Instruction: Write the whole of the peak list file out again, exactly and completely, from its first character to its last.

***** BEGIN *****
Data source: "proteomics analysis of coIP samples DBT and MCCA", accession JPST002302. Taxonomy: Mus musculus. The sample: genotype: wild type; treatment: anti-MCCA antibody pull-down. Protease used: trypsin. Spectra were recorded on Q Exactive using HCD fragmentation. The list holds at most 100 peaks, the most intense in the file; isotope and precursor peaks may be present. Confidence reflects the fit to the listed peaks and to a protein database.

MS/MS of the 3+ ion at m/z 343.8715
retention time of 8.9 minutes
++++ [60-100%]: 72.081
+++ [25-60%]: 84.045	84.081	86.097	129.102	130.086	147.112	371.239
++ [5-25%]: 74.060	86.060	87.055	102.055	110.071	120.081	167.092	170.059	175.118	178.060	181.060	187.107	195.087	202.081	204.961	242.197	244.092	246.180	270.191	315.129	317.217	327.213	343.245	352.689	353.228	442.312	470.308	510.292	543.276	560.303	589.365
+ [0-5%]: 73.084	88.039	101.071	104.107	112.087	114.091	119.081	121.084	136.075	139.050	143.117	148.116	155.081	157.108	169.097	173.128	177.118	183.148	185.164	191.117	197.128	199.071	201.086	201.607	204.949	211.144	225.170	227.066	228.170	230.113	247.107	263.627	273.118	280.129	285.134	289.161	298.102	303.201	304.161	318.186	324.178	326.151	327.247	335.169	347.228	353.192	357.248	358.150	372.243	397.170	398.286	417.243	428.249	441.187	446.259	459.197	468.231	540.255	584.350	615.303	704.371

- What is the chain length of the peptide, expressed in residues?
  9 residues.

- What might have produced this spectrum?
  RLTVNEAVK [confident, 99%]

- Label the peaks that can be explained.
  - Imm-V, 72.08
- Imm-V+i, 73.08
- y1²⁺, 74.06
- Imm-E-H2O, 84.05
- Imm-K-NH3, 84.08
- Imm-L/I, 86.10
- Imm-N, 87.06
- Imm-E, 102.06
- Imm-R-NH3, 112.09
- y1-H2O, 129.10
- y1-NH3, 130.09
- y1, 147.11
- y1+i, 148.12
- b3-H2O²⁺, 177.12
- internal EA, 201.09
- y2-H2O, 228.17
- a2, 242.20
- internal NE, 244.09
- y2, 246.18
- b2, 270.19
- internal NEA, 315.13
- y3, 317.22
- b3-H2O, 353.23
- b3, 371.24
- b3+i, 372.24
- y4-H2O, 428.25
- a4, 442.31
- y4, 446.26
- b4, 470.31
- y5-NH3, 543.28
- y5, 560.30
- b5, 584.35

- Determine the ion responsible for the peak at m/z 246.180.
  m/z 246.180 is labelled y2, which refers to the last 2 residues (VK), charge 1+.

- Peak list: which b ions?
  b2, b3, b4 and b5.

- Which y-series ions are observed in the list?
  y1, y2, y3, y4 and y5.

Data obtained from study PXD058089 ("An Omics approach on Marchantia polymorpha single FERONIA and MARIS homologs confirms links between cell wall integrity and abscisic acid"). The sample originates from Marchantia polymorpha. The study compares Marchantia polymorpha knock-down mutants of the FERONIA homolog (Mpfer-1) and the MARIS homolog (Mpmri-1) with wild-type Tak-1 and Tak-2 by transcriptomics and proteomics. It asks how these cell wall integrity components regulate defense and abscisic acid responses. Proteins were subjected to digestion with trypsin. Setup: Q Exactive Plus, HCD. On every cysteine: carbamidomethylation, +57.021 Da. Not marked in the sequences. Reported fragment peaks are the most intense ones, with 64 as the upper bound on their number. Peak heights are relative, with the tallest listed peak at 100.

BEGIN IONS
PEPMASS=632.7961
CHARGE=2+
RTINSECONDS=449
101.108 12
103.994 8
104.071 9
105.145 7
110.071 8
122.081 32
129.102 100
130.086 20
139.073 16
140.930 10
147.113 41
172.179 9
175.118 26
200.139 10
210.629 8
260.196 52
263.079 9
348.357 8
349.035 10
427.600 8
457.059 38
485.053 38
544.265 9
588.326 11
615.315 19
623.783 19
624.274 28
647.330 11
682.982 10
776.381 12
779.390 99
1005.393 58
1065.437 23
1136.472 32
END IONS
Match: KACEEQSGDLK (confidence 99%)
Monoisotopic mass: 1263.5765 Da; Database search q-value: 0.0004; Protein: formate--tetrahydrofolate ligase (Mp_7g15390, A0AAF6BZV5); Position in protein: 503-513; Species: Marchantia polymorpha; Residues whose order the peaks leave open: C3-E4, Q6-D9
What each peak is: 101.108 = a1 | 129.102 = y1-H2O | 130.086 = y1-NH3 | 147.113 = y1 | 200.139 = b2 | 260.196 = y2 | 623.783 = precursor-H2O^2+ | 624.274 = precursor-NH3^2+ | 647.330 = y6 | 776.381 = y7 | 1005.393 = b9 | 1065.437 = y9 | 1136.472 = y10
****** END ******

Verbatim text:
Data source: "proteomics analysis of coIP samples DBT and MCCA", accession JPST002302. Taxonomy: Mus musculus. The sample: genotype: wild type; treatment: anti-MCCA antibody pull-down. Protease used: trypsin. Spectra were recorded on Q Exactive using HCD fragmentation. The list holds at most 100 peaks, the most intense in the file; isotope and precursor peaks may be present. Confidence reflects the fit to the listed peaks and to a protein database.

MS/MS of the 3+ ion at m/z 343.8715
retention time of 8.9 minutes
++++ [60-100%]: 72.081
+++ [25-60%]: 84.045	84.081	86.097	129.102	130.086	147.112	371.239
++ [5-25%]: 74.060	86.060	87.055	102.055	110.071	120.081	167.092	170.059	175.118	178.060	181.060	187.107	195.087	202.081	204.961	242.197	244.092	246.180	270.191	315.129	317.217	327.213	343.245	352.689	353.228	442.312	470.308	510.292	543.276	560.303	589.365
+ [0-5%]: 73.084	88.039	101.071	104.107	112.087	114.091	119.081	121.084	136.075	139.050	143.117	148.116	155.081	157.108	169.097	173.128	177.118	183.148	185.164	191.117	197.128	199.071	201.086	201.607	204.949	211.144	225.170	227.066	228.170	230.113	247.107	263.627	273.118	280.129	285.134	289.161	298.102	303.201	304.161	318.186	324.178	326.151	327.247	335.169	347.228	353.192	357.248	358.150	372.243	397.170	398.286	417.243	428.249	441.187	446.259	459.197	468.231	540.255	584.350	615.303	704.371

- What is the chain length of the peptide, expressed in residues?
  9 residues.

- What might have produced this spectrum?
  RLTVNEAVK [confident, 99%]

- Label the peaks that can be explained.
  - Imm-V, 72.08
- Imm-V+i, 73.08
- y1²⁺, 74.06
- Imm-E-H2O, 84.05
- Imm-K-NH3, 84.08
- Imm-L/I, 86.10
- Imm-N, 87.06
- Imm-E, 102.06
- Imm-R-NH3, 112.09
- y1-H2O, 129.10
- y1-NH3, 130.09
- y1, 147.11
- y1+i, 148.12
- b3-H2O²⁺, 177.12
- internal EA, 201.09
- y2-H2O, 228.17
- a2, 242.20
- internal NE, 244.09
- y2, 246.18
- b2, 270.19
- internal NEA, 315.13
- y3, 317.22
- b3-H2O, 353.23
- b3, 371.24
- b3+i, 372.24
- y4-H2O, 428.25
- a4, 442.31
- y4, 446.26
- b4, 470.31
- y5-NH3, 543.28
- y5, 560.30
- b5, 584.35

- Determine the ion responsible for the peak at m/z 246.180.
  m/z 246.180 is labelled y2, which refers to the last 2 residues (VK), charge 1+.

- Peak list: which b ions?
  b2, b3, b4 and b5.

- Which y-series ions are observed in the list?
  y1, y2, y3, y4 and y5.

Data obtained from study PXD058089 ("An Omics approach on Marchantia polymorpha single FERONIA and MARIS homologs confirms links between cell wall integrity and abscisic acid"). The sample originates from Marchantia polymorpha. The study compares Marchantia polymorpha knock-down mutants of the FERONIA homolog (Mpfer-1) and the MARIS homolog (Mpmri-1) with wild-type Tak-1 and Tak-2 by transcriptomics and proteomics. It asks how these cell wall integrity components regulate defense and abscisic acid responses. Proteins were subjected to digestion with trypsin. Setup: Q Exactive Plus, HCD. On every cysteine: carbamidomethylation, +57.021 Da. Not marked in the sequences. Reported fragment peaks are the most intense ones, with 64 as the upper bound on their number. Peak heights are relative, with the tallest listed peak at 100.

BEGIN IONS
PEPMASS=632.7961
CHARGE=2+
RTINSECONDS=449
101.108 12
103.994 8
104.071 9
105.145 7
110.071 8
122.081 32
129.102 100
130.086 20
139.073 16
140.930 10
147.113 41
172.179 9
175.118 26
200.139 10
210.629 8
260.196 52
263.079 9
348.357 8
349.035 10
427.600 8
457.059 38
485.053 38
544.265 9
588.326 11
615.315 19
623.783 19
624.274 28
647.330 11
682.982 10
776.381 12
779.390 99
1005.393 58
1065.437 23
1136.472 32
END IONS
Match: KACEEQSGDLK (confidence 99%)
Monoisotopic mass: 1263.5765 Da; Database search q-value: 0.0004; Protein: formate--tetrahydrofolate ligase (Mp_7g15390, A0AAF6BZV5); Position in protein: 503-513; Species: Marchantia polymorpha; Residues whose order the peaks leave open: C3-E4, Q6-D9
What each peak is: 101.108 = a1 | 129.102 = y1-H2O | 130.086 = y1-NH3 | 147.113 = y1 | 200.139 = b2 | 260.196 = y2 | 623.783 = precursor-H2O^2+ | 624.274 = precursor-NH3^2+ | 647.330 = y6 | 776.381 = y7 | 1005.393 = b9 | 1065.437 = y9 | 1136.472 = y10